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For their own good
Fifty years ago, they were screwed-up kids sent to the Florida School for Boys to be straightened out. But now they are screwed-up men, scarred by the whippings they endured. Read the story and see a video and portrait gallery.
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Schilling strong in BoSox win
Published April 4, 2006
ARLINGTON, Texas - Curt Schilling looked a lot like his old self in his first opening day start in seven years. The debut of new Texas ace Kevin Millwood was a bust.
David Ortiz went 3-for-5 with a towering two-run home run and Boston captain Jason Varitek had a two-run double in the Red Sox's 7-3 victory over the Rangers on Monday. Boston won on opening day for the first time since 2000.
While the Red Sox had six different players in the starting lineup from opening day in 2005, they still used the same formula that has worked so well for them in recent years: big hits and solid pitching.
The Red Sox scored six runs with two outs. They got the first five runs off Millwood, the AL ERA champion who signed a $60-million, five-year deal with Texas after also being pursued by the Red Sox.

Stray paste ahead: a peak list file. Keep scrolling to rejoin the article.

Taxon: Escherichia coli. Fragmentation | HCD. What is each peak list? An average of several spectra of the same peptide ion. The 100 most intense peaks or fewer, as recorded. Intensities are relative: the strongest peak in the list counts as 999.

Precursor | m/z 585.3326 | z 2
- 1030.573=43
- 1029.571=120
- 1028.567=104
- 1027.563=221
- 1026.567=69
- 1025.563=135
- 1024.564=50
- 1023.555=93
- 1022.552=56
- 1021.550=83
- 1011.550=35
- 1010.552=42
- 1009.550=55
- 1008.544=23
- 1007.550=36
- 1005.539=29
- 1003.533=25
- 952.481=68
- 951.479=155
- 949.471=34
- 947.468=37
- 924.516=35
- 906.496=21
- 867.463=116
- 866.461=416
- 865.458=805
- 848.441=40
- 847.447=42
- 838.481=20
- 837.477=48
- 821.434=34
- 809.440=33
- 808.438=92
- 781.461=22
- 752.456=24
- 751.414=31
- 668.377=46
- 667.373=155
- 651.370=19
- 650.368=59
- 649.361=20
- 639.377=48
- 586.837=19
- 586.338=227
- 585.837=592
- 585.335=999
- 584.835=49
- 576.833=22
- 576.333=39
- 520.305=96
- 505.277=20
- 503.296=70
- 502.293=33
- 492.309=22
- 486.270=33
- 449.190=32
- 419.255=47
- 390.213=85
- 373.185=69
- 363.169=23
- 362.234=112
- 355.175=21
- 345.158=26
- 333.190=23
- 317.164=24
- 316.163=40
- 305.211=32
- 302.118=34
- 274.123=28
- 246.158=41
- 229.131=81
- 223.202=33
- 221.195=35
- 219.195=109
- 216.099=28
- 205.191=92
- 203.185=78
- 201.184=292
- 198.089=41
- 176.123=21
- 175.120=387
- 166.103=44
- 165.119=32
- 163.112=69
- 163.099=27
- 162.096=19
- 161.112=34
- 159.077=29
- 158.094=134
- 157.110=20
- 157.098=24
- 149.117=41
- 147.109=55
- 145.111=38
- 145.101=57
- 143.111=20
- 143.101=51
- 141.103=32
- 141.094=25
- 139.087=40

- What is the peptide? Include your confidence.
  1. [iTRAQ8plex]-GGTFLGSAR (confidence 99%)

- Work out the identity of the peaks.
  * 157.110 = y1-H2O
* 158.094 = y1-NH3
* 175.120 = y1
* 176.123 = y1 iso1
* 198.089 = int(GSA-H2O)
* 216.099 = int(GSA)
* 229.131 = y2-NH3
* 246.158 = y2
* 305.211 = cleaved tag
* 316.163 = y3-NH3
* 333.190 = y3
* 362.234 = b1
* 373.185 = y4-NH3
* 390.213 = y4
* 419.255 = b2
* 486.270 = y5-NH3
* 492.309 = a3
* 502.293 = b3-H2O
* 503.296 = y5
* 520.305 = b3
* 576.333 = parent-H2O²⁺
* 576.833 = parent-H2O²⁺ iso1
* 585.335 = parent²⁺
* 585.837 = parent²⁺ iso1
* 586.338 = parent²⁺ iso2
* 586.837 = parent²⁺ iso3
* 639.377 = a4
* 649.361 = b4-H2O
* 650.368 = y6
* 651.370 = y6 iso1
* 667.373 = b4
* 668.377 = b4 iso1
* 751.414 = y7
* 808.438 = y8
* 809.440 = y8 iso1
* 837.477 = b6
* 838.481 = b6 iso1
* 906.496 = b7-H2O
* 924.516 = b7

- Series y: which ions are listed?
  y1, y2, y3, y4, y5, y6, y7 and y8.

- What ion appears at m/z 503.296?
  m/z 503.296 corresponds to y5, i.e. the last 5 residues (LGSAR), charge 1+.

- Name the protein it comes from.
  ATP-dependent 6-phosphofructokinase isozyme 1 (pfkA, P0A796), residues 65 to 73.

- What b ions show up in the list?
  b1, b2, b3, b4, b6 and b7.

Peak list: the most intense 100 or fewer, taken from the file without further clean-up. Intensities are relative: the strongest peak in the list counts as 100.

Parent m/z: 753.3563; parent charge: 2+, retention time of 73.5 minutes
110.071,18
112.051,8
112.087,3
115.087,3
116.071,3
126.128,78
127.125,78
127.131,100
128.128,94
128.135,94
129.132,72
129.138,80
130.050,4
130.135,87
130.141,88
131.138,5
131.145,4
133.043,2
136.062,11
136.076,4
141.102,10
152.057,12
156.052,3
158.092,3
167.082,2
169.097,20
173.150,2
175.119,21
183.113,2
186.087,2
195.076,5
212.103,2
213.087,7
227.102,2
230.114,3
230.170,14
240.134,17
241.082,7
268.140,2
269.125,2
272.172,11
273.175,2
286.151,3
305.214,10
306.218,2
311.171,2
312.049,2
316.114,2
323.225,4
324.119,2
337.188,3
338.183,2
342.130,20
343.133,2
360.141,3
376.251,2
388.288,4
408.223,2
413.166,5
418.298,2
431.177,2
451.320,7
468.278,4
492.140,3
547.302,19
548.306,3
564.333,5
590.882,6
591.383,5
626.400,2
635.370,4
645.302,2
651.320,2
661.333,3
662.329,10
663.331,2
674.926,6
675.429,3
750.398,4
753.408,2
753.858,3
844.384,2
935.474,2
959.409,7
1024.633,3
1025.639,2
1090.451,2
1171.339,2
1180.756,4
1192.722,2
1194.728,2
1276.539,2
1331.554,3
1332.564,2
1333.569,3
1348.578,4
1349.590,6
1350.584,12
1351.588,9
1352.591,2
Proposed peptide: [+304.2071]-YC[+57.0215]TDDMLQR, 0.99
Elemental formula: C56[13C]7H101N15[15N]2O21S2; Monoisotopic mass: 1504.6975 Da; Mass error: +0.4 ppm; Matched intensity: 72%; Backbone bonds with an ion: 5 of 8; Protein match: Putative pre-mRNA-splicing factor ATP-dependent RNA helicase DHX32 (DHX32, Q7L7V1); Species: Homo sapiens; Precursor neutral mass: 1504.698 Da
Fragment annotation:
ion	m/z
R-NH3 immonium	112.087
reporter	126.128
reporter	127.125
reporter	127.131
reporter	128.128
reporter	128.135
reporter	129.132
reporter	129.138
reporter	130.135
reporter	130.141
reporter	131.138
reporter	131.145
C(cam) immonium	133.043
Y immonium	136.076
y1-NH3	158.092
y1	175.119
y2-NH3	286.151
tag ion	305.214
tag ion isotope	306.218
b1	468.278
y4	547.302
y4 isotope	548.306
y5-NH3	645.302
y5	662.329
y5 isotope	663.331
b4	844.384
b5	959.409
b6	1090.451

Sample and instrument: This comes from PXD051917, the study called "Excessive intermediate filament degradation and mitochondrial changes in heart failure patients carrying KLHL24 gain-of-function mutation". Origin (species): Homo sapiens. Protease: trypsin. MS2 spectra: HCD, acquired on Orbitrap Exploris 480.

New Boston third baseman Mike Lowell led off the eighth with a home run. He had a career-low eight homers last season in Florida, and the Marlins made him and his $9-million salary part of a multiplayer deal that sent him and right-hander Josh Beckett to Boston.
New Red Sox centerfielder Coco Crisp didn't take long to make a good impression either, with a nice running catch at the wall of Laynce Nix's sacrifice fly in the ninth. Crisp replaced the popular Johnny Damon, who left for the Yankees.
Schilling struck out five and allowed two runs over seven innings and 117 pitches. He walked one and allowed only one extra-base hit, a two-run homer by Hank Blalock.
Schilling began last season on the disabled list after surgery to repair a tendon in his right ankle. Schilling bruised that ankle after coming back and went on the DL another 21/2 months before returning as a closer. He went 8-8 with nine saves and a 5.69 ERA - more than two runs above his career mark.
While saying all spring that he felt good, Schilling knew he had to prove it on the mound. He got off to a good start, pitching a season opener for the first time since 1999 when he was with Philadelphia.
Millwood, who had a 2.86 ERA last season in Cleveland, gave up five runs on seven hits while throwing 89 pitches in five innings. That was longer than the right-hander threw in any game this spring.